Julius Meinl

Julius Meinl

•   Julius Meinl – Once again, would not mention it as I found each coffee I tasted too sweet or weak, basically not for the coffee connoisseur. But what I did like about this popular Austrian cafe, is that it reminded me of cafes in Austria, with lovely tea sets and coffee trays, red and yellow settees on which to linger with Viennese coffees, teas, jams and pastries.

•   Bobtail – Far from gourmet, incredible SF ice creams like Humphry Slocombe or Bi-Rite, and not comparable to divine old school greats like Mitchell’s, still, what charmed me about Bobtail was the darling, vintage ice cream parlor decor in creams and pinks, striped walls, sundaes piled high. Located in the cool Lakeview neighborhood, flavors like Peanut Butter Chip are playful, but one can’t help but think that flavors like Signature Sunset (merlot with dark chocolate chips – rather bland) or Lakeview Barhopper (Dutch cocoa with Jack Daniels – the latter of which which you could barely taste) could have been excellent in the right hands.

Unbelievably good jerky & Iowa mustard from Paulina's

Unbelievably good house jerky & Iowa mustard from Paulina's Meat Market

•  Paulina Meat Market – Ok, this one pretty much wowed me. Like a bustling, spacious East Coast deli with a clearly Mid-West heart (and hearty portions), this sea of offal, wild game, sausages, turducken and head cheese took me straight to meaty heaven. The house bacon is more fat than meat… and it’s divine. Their fresh, tender jerky? Pretty much the best I’ve ever eaten. I’m dreaming of it now.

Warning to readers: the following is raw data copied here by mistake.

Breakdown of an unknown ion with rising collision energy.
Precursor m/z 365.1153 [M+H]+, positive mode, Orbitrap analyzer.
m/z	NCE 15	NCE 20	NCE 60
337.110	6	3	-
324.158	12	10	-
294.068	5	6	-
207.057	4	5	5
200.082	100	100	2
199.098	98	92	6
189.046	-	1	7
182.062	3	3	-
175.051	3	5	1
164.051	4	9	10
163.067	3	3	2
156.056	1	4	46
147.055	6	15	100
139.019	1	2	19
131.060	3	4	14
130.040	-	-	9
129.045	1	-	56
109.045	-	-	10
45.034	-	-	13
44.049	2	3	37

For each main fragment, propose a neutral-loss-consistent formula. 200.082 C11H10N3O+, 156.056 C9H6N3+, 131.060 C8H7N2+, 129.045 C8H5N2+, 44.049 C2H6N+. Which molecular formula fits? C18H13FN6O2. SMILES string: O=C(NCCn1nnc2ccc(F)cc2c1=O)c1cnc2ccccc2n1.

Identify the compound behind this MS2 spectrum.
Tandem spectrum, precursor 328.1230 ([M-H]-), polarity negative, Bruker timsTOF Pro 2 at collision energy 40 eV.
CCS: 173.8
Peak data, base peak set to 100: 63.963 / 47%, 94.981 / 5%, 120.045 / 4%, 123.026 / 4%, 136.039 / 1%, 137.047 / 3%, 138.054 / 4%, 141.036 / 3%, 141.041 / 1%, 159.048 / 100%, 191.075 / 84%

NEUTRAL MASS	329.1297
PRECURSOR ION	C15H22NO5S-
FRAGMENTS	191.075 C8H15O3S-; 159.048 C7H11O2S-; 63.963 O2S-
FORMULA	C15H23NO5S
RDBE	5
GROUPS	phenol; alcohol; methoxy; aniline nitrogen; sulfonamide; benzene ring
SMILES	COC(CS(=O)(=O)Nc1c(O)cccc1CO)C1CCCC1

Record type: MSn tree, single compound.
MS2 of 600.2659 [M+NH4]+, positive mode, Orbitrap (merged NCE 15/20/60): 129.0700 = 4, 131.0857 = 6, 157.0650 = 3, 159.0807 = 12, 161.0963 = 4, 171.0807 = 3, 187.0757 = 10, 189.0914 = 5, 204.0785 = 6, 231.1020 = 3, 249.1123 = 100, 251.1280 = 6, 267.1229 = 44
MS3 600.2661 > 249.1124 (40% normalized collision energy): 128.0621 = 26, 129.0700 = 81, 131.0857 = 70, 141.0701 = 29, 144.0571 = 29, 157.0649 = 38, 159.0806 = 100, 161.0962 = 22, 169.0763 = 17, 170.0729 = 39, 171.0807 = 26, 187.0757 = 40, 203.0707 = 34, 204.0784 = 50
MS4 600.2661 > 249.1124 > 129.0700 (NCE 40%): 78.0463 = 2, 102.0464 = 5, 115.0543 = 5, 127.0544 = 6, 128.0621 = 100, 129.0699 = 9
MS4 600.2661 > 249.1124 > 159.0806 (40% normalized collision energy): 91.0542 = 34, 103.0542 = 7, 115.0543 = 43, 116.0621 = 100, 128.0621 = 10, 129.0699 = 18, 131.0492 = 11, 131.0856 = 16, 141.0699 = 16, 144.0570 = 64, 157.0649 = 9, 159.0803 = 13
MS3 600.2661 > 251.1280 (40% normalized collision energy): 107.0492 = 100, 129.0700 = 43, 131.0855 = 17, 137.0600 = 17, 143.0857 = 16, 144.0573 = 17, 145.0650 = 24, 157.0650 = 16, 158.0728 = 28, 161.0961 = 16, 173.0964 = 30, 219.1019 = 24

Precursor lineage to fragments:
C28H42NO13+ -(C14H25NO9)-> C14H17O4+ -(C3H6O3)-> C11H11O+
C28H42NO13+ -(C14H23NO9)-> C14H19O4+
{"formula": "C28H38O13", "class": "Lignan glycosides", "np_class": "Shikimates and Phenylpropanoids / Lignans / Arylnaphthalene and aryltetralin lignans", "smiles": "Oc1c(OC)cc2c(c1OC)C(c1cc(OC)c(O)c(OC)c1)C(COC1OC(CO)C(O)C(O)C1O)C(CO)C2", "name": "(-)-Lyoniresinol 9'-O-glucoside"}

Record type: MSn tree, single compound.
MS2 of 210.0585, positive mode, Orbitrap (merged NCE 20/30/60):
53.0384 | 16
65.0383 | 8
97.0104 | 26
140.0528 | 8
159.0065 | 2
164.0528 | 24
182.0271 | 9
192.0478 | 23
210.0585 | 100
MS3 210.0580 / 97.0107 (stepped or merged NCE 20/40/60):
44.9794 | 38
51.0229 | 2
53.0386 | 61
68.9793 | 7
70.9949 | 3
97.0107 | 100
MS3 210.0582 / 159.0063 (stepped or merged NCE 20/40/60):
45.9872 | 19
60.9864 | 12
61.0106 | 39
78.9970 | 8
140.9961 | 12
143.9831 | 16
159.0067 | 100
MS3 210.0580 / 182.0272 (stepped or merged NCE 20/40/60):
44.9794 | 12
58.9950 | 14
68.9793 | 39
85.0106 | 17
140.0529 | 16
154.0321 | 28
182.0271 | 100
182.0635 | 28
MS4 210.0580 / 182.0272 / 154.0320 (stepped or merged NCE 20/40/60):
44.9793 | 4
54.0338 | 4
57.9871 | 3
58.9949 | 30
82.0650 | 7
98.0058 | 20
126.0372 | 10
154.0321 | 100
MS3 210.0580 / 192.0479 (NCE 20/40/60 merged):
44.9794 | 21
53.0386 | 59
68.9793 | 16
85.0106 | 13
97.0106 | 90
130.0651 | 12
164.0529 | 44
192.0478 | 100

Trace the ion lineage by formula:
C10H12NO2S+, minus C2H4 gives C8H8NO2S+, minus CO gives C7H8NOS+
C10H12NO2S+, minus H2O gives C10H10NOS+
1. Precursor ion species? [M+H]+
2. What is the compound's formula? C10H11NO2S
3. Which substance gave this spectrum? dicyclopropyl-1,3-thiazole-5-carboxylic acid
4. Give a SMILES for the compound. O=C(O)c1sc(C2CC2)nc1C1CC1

Written by in: Wandering Traveler | Tags:

Wandering Traveler


“Chicago sounds rough to the maker of verse. One comfort we have – Cincinnati sounds worse.” – Oliver Wendell Holmes, 1880

Avec's box-like dining room

Avec's box-like dining room

Back to Chicago, where my husband once lived for a Summer (part one here). The city remains much as I remember it: gritty, even at it’s “prettiest”, middle America in a big city/New York reminiscent package. It doesn’t woo me like San Francisco or New Orleans, nor secure my eternal loyalty as NYC does, but it’s the only real city in the middle, as far as I’m concerned. Here I eat hearty and well, surrounded by locals who are welcoming, rough around the edges, good-hearted. Neighborhood by neighborhood, in a multi-part series, we’ll cover some of my haunts during a recent stay.


Near where I stayed in South Loop, this area is rife with Chi-town hot spots, including the swarmed duo of Avec and Blackbird next door to each other.

Bourbon Pork Porterhouse at Sepia

Bourbon Pork Porterhouse at Sepia